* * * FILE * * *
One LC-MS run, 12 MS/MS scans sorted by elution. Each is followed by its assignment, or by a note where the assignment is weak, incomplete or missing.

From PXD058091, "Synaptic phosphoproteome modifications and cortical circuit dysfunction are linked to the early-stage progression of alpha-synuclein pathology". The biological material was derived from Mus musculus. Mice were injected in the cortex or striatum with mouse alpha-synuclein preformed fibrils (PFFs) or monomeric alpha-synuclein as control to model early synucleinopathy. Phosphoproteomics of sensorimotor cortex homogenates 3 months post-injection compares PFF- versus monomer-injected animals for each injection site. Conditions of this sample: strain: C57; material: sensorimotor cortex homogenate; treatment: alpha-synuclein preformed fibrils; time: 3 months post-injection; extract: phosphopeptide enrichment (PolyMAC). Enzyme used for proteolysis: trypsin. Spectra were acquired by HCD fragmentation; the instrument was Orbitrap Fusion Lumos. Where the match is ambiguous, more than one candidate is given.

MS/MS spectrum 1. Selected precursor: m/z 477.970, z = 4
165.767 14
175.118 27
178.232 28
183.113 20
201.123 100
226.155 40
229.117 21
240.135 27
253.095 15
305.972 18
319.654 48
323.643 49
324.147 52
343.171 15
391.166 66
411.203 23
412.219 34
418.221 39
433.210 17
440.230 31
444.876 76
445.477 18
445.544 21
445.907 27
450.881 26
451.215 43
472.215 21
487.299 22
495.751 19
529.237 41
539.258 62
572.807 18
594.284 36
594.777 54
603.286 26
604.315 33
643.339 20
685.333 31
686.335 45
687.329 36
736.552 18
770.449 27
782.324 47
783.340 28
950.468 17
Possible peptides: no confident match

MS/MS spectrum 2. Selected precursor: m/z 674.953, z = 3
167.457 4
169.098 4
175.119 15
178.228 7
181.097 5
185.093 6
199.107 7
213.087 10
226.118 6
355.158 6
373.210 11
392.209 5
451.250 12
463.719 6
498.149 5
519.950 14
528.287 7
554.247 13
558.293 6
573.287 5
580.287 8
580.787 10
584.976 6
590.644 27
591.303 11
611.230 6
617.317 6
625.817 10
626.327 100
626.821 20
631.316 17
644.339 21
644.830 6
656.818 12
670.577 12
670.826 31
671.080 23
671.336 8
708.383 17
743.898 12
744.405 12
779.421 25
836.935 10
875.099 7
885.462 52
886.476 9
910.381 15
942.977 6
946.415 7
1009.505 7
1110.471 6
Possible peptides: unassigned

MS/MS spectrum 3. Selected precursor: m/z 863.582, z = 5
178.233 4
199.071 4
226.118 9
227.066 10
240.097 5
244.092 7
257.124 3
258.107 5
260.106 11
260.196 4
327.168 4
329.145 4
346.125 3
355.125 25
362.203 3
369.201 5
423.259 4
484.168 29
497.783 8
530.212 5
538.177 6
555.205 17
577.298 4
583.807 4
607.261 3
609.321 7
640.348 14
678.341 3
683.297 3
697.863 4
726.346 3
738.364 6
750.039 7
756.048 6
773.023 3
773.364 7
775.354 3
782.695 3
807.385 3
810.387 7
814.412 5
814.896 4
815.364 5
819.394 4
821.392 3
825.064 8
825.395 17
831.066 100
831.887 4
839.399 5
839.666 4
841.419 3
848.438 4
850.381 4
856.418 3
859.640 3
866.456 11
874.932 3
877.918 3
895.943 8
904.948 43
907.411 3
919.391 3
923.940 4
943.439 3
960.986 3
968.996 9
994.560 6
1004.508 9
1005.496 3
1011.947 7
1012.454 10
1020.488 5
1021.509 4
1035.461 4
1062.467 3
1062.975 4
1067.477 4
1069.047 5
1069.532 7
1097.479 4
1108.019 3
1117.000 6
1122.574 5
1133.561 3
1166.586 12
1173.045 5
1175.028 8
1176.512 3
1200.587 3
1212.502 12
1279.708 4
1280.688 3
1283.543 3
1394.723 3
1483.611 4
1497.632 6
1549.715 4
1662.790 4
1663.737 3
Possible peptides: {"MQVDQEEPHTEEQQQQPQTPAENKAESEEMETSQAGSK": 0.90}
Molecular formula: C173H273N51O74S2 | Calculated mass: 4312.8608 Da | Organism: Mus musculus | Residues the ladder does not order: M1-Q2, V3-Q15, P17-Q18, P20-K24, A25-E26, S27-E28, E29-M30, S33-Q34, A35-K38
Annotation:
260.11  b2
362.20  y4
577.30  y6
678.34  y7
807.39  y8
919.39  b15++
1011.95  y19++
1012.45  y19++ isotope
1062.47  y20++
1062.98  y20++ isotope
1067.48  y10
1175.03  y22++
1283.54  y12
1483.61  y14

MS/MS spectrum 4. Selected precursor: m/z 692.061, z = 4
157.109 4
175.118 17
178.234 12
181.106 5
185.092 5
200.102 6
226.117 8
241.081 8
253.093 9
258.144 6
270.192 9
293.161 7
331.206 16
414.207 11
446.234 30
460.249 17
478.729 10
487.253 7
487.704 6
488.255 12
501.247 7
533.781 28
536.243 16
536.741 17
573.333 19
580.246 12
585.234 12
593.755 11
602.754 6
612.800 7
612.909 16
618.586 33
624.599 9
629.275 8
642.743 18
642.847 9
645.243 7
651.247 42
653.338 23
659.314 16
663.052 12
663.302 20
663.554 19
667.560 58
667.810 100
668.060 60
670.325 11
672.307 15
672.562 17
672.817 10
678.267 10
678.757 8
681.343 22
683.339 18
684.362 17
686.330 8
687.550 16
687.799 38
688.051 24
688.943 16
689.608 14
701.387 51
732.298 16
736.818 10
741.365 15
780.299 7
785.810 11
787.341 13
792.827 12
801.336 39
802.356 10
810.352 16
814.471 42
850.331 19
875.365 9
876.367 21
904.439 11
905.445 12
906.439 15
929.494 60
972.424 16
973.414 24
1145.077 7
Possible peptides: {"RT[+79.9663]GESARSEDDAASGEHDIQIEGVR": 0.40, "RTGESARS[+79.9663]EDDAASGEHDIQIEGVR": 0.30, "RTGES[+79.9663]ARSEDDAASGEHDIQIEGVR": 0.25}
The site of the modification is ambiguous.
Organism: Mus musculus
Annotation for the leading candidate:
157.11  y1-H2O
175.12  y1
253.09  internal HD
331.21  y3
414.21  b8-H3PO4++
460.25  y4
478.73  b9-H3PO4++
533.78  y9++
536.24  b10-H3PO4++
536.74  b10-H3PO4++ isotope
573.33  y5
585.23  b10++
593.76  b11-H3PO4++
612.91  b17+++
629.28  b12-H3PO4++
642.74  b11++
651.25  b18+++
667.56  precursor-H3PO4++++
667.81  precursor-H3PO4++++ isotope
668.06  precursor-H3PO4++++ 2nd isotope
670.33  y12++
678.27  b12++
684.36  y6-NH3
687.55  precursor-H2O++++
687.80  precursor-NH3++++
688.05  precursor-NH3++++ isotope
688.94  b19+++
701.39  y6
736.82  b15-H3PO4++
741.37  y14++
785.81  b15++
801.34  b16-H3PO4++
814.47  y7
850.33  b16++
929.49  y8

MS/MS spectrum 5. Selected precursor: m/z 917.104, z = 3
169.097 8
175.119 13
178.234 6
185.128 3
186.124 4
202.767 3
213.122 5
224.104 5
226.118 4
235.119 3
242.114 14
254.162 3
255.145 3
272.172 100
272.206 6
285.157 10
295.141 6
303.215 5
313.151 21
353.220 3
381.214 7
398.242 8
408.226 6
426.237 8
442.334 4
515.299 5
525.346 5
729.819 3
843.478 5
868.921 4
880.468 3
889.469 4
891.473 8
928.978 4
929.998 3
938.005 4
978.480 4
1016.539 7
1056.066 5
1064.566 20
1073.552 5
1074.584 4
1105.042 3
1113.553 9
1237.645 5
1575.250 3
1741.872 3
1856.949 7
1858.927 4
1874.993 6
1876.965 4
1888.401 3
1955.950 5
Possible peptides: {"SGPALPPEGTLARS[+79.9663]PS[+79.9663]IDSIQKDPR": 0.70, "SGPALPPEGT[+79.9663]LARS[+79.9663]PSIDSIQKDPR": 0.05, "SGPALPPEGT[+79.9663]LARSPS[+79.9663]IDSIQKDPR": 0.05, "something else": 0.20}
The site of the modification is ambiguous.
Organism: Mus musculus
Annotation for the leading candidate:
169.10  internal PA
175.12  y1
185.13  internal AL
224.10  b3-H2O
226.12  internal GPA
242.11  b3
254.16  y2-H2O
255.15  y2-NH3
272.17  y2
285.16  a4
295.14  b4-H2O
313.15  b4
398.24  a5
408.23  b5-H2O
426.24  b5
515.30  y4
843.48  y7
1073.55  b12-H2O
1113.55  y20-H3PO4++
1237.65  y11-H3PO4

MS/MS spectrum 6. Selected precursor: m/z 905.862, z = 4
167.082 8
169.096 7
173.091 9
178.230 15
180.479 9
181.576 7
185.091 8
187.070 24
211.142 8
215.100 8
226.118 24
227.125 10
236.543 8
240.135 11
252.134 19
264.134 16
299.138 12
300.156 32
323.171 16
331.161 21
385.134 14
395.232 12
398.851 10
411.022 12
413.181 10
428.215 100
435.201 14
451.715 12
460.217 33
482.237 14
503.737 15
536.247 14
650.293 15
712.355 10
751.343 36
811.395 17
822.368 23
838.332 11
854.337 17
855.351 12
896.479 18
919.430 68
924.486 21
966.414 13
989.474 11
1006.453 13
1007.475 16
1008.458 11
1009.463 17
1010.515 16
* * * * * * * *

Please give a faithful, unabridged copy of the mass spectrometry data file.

One LC-MS run, 12 MS/MS scans sorted by elution. Each is followed by its assignment, or by a note where the assignment is weak, incomplete or missing.

From PXD058091, "Synaptic phosphoproteome modifications and cortical circuit dysfunction are linked to the early-stage progression of alpha-synuclein pathology". The biological material was derived from Mus musculus. Mice were injected in the cortex or striatum with mouse alpha-synuclein preformed fibrils (PFFs) or monomeric alpha-synuclein as control to model early synucleinopathy. Phosphoproteomics of sensorimotor cortex homogenates 3 months post-injection compares PFF- versus monomer-injected animals for each injection site. Conditions of this sample: strain: C57; material: sensorimotor cortex homogenate; treatment: alpha-synuclein preformed fibrils; time: 3 months post-injection; extract: phosphopeptide enrichment (PolyMAC). Enzyme used for proteolysis: trypsin. Spectra were acquired by HCD fragmentation; the instrument was Orbitrap Fusion Lumos. Where the match is ambiguous, more than one candidate is given.

MS/MS spectrum 1. Selected precursor: m/z 477.970, z = 4
165.767 14
175.118 27
178.232 28
183.113 20
201.123 100
226.155 40
229.117 21
240.135 27
253.095 15
305.972 18
319.654 48
323.643 49
324.147 52
343.171 15
391.166 66
411.203 23
412.219 34
418.221 39
433.210 17
440.230 31
444.876 76
445.477 18
445.544 21
445.907 27
450.881 26
451.215 43
472.215 21
487.299 22
495.751 19
529.237 41
539.258 62
572.807 18
594.284 36
594.777 54
603.286 26
604.315 33
643.339 20
685.333 31
686.335 45
687.329 36
736.552 18
770.449 27
782.324 47
783.340 28
950.468 17
Possible peptides: no confident match

MS/MS spectrum 2. Selected precursor: m/z 674.953, z = 3
167.457 4
169.098 4
175.119 15
178.228 7
181.097 5
185.093 6
199.107 7
213.087 10
226.118 6
355.158 6
373.210 11
392.209 5
451.250 12
463.719 6
498.149 5
519.950 14
528.287 7
554.247 13
558.293 6
573.287 5
580.287 8
580.787 10
584.976 6
590.644 27
591.303 11
611.230 6
617.317 6
625.817 10
626.327 100
626.821 20
631.316 17
644.339 21
644.830 6
656.818 12
670.577 12
670.826 31
671.080 23
671.336 8
708.383 17
743.898 12
744.405 12
779.421 25
836.935 10
875.099 7
885.462 52
886.476 9
910.381 15
942.977 6
946.415 7
1009.505 7
1110.471 6
Possible peptides: unassigned

MS/MS spectrum 3. Selected precursor: m/z 863.582, z = 5
178.233 4
199.071 4
226.118 9
227.066 10
240.097 5
244.092 7
257.124 3
258.107 5
260.106 11
260.196 4
327.168 4
329.145 4
346.125 3
355.125 25
362.203 3
369.201 5
423.259 4
484.168 29
497.783 8
530.212 5
538.177 6
555.205 17
577.298 4
583.807 4
607.261 3
609.321 7
640.348 14
678.341 3
683.297 3
697.863 4
726.346 3
738.364 6
750.039 7
756.048 6
773.023 3
773.364 7
775.354 3
782.695 3
807.385 3
810.387 7
814.412 5
814.896 4
815.364 5
819.394 4
821.392 3
825.064 8
825.395 17
831.066 100
831.887 4
839.399 5
839.666 4
841.419 3
848.438 4
850.381 4
856.418 3
859.640 3
866.456 11
874.932 3
877.918 3
895.943 8
904.948 43
907.411 3
919.391 3
923.940 4
943.439 3
960.986 3
968.996 9
994.560 6
1004.508 9
1005.496 3
1011.947 7
1012.454 10
1020.488 5
1021.509 4
1035.461 4
1062.467 3
1062.975 4
1067.477 4
1069.047 5
1069.532 7
1097.479 4
1108.019 3
1117.000 6
1122.574 5
1133.561 3
1166.586 12
1173.045 5
1175.028 8
1176.512 3
1200.587 3
1212.502 12
1279.708 4
1280.688 3
1283.543 3
1394.723 3
1483.611 4
1497.632 6
1549.715 4
1662.790 4
1663.737 3
Possible peptides: {"MQVDQEEPHTEEQQQQPQTPAENKAESEEMETSQAGSK": 0.90}
Molecular formula: C173H273N51O74S2 | Calculated mass: 4312.8608 Da | Organism: Mus musculus | Residues the ladder does not order: M1-Q2, V3-Q15, P17-Q18, P20-K24, A25-E26, S27-E28, E29-M30, S33-Q34, A35-K38
Annotation:
260.11  b2
362.20  y4
577.30  y6
678.34  y7
807.39  y8
919.39  b15++
1011.95  y19++
1012.45  y19++ isotope
1062.47  y20++
1062.98  y20++ isotope
1067.48  y10
1175.03  y22++
1283.54  y12
1483.61  y14

MS/MS spectrum 4. Selected precursor: m/z 692.061, z = 4
157.109 4
175.118 17
178.234 12
181.106 5
185.092 5
200.102 6
226.117 8
241.081 8
253.093 9
258.144 6
270.192 9
293.161 7
331.206 16
414.207 11
446.234 30
460.249 17
478.729 10
487.253 7
487.704 6
488.255 12
501.247 7
533.781 28
536.243 16
536.741 17
573.333 19
580.246 12
585.234 12
593.755 11
602.754 6
612.800 7
612.909 16
618.586 33
624.599 9
629.275 8
642.743 18
642.847 9
645.243 7
651.247 42
653.338 23
659.314 16
663.052 12
663.302 20
663.554 19
667.560 58
667.810 100
668.060 60
670.325 11
672.307 15
672.562 17
672.817 10
678.267 10
678.757 8
681.343 22
683.339 18
684.362 17
686.330 8
687.550 16
687.799 38
688.051 24
688.943 16
689.608 14
701.387 51
732.298 16
736.818 10
741.365 15
780.299 7
785.810 11
787.341 13
792.827 12
801.336 39
802.356 10
810.352 16
814.471 42
850.331 19
875.365 9
876.367 21
904.439 11
905.445 12
906.439 15
929.494 60
972.424 16
973.414 24
1145.077 7
Possible peptides: {"RT[+79.9663]GESARSEDDAASGEHDIQIEGVR": 0.40, "RTGESARS[+79.9663]EDDAASGEHDIQIEGVR": 0.30, "RTGES[+79.9663]ARSEDDAASGEHDIQIEGVR": 0.25}
The site of the modification is ambiguous.
Organism: Mus musculus
Annotation for the leading candidate:
157.11  y1-H2O
175.12  y1
253.09  internal HD
331.21  y3
414.21  b8-H3PO4++
460.25  y4
478.73  b9-H3PO4++
533.78  y9++
536.24  b10-H3PO4++
536.74  b10-H3PO4++ isotope
573.33  y5
585.23  b10++
593.76  b11-H3PO4++
612.91  b17+++
629.28  b12-H3PO4++
642.74  b11++
651.25  b18+++
667.56  precursor-H3PO4++++
667.81  precursor-H3PO4++++ isotope
668.06  precursor-H3PO4++++ 2nd isotope
670.33  y12++
678.27  b12++
684.36  y6-NH3
687.55  precursor-H2O++++
687.80  precursor-NH3++++
688.05  precursor-NH3++++ isotope
688.94  b19+++
701.39  y6
736.82  b15-H3PO4++
741.37  y14++
785.81  b15++
801.34  b16-H3PO4++
814.47  y7
850.33  b16++
929.49  y8

MS/MS spectrum 5. Selected precursor: m/z 917.104, z = 3
169.097 8
175.119 13
178.234 6
185.128 3
186.124 4
202.767 3
213.122 5
224.104 5
226.118 4
235.119 3
242.114 14
254.162 3
255.145 3
272.172 100
272.206 6
285.157 10
295.141 6
303.215 5
313.151 21
353.220 3
381.214 7
398.242 8
408.226 6
426.237 8
442.334 4
515.299 5
525.346 5
729.819 3
843.478 5
868.921 4
880.468 3
889.469 4
891.473 8
928.978 4
929.998 3
938.005 4
978.480 4
1016.539 7
1056.066 5
1064.566 20
1073.552 5
1074.584 4
1105.042 3
1113.553 9
1237.645 5
1575.250 3
1741.872 3
1856.949 7
1858.927 4
1874.993 6
1876.965 4
1888.401 3
1955.950 5
Possible peptides: {"SGPALPPEGTLARS[+79.9663]PS[+79.9663]IDSIQKDPR": 0.70, "SGPALPPEGT[+79.9663]LARS[+79.9663]PSIDSIQKDPR": 0.05, "SGPALPPEGT[+79.9663]LARSPS[+79.9663]IDSIQKDPR": 0.05, "something else": 0.20}
The site of the modification is ambiguous.
Organism: Mus musculus
Annotation for the leading candidate:
169.10  internal PA
175.12  y1
185.13  internal AL
224.10  b3-H2O
226.12  internal GPA
242.11  b3
254.16  y2-H2O
255.15  y2-NH3
272.17  y2
285.16  a4
295.14  b4-H2O
313.15  b4
398.24  a5
408.23  b5-H2O
426.24  b5
515.30  y4
843.48  y7
1073.55  b12-H2O
1113.55  y20-H3PO4++
1237.65  y11-H3PO4

MS/MS spectrum 6. Selected precursor: m/z 905.862, z = 4
167.082 8
169.096 7
173.091 9
178.230 15
180.479 9
181.576 7
185.091 8
187.070 24
211.142 8
215.100 8
226.118 24
227.125 10
236.543 8
240.135 11
252.134 19
264.134 16
299.138 12
300.156 32
323.171 16
331.161 21
385.134 14
395.232 12
398.851 10
411.022 12
413.181 10
428.215 100
435.201 14
451.715 12
460.217 33
482.237 14
503.737 15
536.247 14
650.293 15
712.355 10
751.343 36
811.395 17
822.368 23
838.332 11
854.337 17
855.351 12
896.479 18
919.430 68
924.486 21
966.414 13
989.474 11
1006.453 13
1007.475 16
1008.458 11
1009.463 17
1010.515 16